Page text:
A new report by the Alzheimer’s Society shines the spotlight on appalling examples of poor care, including dementia patients spending hours on end in soiled clothing because carers are unable to calm their agitation enough to help them change. The Society claims those living with the condition are being let down by the very people who are supposed to care for them due to a severe lack of training among domiciliary care workers.
Meanwhile, infections are going unnoticed and some people with the condition are being left to walk outside and into the middle of the road at night as their home was not left secure.
Other care failures have been highlighted in the report including: people not being supported to eat or drink, dementia patients not given a bath or shower for weeks and carers leaving sufferers to sleep in wet or soiled bed sheets.
There are now 400,000 dementia patients who receive care in their homes but very few visiting care workers have been trained on how to reduce the impact of the condition.
The Alzheimer’s Society said that the “desperate” situation must be addressed urgently.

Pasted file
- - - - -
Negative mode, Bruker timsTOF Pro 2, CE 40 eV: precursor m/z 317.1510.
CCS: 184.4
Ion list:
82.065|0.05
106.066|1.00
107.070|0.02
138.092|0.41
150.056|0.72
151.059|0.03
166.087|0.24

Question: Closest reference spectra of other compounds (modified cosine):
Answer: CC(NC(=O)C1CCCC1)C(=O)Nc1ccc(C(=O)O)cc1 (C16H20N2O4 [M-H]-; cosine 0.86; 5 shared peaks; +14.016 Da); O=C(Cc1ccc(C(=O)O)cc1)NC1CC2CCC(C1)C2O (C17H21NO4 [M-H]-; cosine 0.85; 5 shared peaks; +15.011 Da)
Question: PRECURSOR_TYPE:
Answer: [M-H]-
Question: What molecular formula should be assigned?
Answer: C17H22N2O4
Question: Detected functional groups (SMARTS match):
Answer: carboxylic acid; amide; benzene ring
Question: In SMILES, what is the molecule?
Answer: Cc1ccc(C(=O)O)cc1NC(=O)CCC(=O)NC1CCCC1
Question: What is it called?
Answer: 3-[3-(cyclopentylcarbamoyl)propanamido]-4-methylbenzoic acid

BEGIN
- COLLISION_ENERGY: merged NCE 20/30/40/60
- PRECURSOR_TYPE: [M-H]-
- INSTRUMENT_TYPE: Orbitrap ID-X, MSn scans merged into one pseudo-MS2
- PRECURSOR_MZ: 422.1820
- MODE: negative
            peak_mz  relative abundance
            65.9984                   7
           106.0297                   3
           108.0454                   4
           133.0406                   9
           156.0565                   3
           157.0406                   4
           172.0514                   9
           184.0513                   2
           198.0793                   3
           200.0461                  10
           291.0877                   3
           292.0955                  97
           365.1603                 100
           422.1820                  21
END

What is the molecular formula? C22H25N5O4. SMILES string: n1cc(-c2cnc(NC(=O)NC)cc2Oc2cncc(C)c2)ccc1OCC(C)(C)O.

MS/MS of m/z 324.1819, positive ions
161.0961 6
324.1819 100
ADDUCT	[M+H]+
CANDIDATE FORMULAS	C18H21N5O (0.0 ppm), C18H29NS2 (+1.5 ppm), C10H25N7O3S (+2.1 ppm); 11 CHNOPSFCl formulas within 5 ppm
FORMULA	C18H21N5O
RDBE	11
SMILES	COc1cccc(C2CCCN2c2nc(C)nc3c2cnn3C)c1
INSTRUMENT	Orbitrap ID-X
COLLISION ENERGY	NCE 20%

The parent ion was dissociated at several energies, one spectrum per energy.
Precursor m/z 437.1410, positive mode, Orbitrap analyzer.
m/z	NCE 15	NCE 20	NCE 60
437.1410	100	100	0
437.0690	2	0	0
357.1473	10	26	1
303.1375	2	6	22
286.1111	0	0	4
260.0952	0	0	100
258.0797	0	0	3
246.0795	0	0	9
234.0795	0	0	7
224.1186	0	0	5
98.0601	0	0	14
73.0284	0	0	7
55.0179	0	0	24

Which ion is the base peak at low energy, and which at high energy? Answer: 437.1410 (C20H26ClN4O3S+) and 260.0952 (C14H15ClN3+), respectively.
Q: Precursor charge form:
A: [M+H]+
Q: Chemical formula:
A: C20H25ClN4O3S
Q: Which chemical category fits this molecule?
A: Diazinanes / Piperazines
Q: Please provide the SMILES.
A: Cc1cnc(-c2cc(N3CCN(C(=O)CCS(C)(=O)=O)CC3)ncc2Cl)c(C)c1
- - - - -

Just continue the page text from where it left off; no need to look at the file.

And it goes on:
It is difficult to comprehend how the social care sector has got itself into this appalling situation. As I have said in previous blog articles there is a definite drive by local authorities (borne out by evidence), to strategically reduce the allocation of funding for domiciliary care. The government continue to dodge the issue placing the burden on local authorities who in turn claim they are strapped for cash.
This situation is even more grave when one considers a recent Health Authority Report which showed that there are now more people dying from Alzheimer’s / Dementia than there are from heart disease. A survey of care workers, conducted in partnership with the union Unison, found that 38% of care staff had not received dementia training. Given the current funding situation the lack of training cannot be laid at the provider’s door. A Department of Health spokeswoman said “Over 100,000 social care workers have already received dementia awareness training. But those of us who work in the care sector know there is wide difference between awareness training and the equipping staff with the skills to provide a quality service for people with dementia.
In my opinion the situation will not change until the Government sees the importance of social care in a similar light as the health service and an acknowledgement of their interdependence. If people with dementia are to receive a proper service, then realistic funding should be made available to providers with ring fenced money for dementia training of staff.
If the most important benchmark of any civilized society is how it cares for its vulnerable and needy, then the governments needs to take stock of how it funds domiciliary care services for people who suffer from dementia.
Albert Cook Albert Cook BA, MA & Fellow Charted Quality Institute Managing Director Bettal Quality Consultancy